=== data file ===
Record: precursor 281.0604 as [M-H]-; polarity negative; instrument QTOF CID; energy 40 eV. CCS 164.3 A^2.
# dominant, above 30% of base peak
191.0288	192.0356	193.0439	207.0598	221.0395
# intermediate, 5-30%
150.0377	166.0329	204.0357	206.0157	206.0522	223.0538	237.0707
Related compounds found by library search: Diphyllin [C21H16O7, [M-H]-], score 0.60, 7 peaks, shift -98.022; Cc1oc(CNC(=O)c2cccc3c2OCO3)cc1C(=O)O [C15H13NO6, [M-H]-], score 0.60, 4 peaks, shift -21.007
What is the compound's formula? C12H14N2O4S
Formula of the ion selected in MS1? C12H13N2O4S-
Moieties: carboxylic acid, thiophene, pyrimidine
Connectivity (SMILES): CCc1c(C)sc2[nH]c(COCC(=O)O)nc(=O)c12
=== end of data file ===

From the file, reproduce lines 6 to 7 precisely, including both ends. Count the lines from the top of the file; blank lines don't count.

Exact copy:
Related compounds found by library search: Diphyllin [C21H16O7, [M-H]-], score 0.60, 7 peaks, shift -98.022; Cc1oc(CNC(=O)c2cccc3c2OCO3)cc1C(=O)O [C15H13NO6, [M-H]-], score 0.60, 4 peaks, shift -21.007
What is the compound's formula? C12H14N2O4S